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Sony Reader review | Display & Software

Published on: Monday, October 26th 2009                   Written by: Martijn Kooijman - Photography by: Mark Peters

Sony Reader Pocket Edition monitor

Sony Reader Pocket Edition monitor

E-Ink screen

The Sony Reader Pocket Edition uses a screen with an electronic ink technique (short for E-Ink). Unlike a flickering unclear image on a TFT screen, which is often unpleasant to read, the E-Ink screen of the Sony Reader displays the text exactly like the page of a book. And as it is; paper becomes yellow after a while, which will certainly never happen to the Sony E-reader. If I can be completely honest, I have to admit I don't like reading at all. A book should really grab a hold of me, and this only happens very rarely. Besides, I generally find reading in bed inconvenient, while I never seem to find a comfy position. But lo and behold; the Sony Reader has really changed things for me!

Sony E-Reader monitor

Sony E-Reader monitor

Reading experience with the Sony Reader

Books are becoming more accessible, and the E-ink screen is in my opinion a lot more pleasant to read from than the slowly yellowing books gathering dust in my bookcase. The screen offers exactly the same sharpness and read experience as a book. The plus button on the bottom of the screen allows you to adjust the font size of the entire book in one go. Additionally, the e-ink screen has the same viewing angle as a paper book. The screen of the Sony Reader is easy to read from any angle; the text remains sharp. I don't think anyone would want to read a book from a 60 degree angle, however, if you would like to do so, the Sony Reader Pocket will let you without a problem.

 

Reading Sony E-Book

Reading Sony E-Book

Full reflow capable text

Even in the dark, the reading experience of the E-ink screen equals that of a book; in both cases, you need a light. The only disadvantage of the Pocket Edition's screen is its size; it would be more comfortable if the screen was just a tad bigger, while you would have to click less often on 'next page'. If you opt for a smaller font size, you have to click less often, however, this is only reserved for people with good eyesight. Unless of course you wear glasses, then you would be able to do so. On the other hand, the screen only uses power when it has to load new information (scrolling through a book or the menu). This is perfect; it means you can watch thousands of pages without having to charge the device. I used the Sony Reader Pocket Edition semi-intensively, and the battery was still at the full 100% afterwards.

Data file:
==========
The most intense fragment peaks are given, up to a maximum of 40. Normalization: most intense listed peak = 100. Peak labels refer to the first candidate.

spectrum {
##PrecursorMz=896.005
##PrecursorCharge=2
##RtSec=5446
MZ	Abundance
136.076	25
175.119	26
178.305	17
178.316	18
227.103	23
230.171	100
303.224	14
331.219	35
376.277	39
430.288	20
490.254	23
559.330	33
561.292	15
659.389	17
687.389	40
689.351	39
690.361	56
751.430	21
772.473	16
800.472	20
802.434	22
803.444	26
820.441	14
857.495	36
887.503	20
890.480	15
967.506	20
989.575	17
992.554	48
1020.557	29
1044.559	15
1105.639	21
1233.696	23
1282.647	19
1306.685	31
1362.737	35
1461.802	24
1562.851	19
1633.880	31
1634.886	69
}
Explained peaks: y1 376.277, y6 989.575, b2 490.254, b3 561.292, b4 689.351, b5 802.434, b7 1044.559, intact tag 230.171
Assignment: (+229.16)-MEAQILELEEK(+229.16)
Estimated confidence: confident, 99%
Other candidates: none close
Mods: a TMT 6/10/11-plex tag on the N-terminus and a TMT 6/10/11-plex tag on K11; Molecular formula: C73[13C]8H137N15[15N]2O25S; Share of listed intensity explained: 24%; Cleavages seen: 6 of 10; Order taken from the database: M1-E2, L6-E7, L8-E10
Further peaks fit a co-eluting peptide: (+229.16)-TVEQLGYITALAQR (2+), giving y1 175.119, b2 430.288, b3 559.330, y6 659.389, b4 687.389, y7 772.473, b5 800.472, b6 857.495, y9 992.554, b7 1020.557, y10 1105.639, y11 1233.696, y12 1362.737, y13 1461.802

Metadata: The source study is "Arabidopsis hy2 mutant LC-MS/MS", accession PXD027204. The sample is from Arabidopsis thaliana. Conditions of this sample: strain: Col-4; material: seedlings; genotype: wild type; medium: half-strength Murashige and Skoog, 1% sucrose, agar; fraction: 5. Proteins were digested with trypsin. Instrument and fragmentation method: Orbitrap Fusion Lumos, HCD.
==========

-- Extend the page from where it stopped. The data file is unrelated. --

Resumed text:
Sony Reader software

Sony Reader software

Uploading ebooks to the Sony Reader

If you connect the Sony Reader to a PC using a USB cable, and providing everything works well, you will receive an invitation to install a small application enabling you to purchase ebooks. I like the application, while it's a small and fast program and not at all heavy on a PC. Nor does it use up a lot of memory. The program does exactly what it is supposed to do. Ebooks are easy to purchase on the Internet, through online ebook shops such as Amazon. Uploading e-books is easy and fast, with the ebooks being displayed well in one go on the device. Not only does the ePub format upload in a trouble-free manner, also .doc files and .JPEG images can be uploaded and watched on the Sony Reader Pocket Edition without any problems.

 

Sony Reader demo setting

Sony Reader demo setting

Demo setting at Schiphol airport

Demo setting at Schiphol airport

 
 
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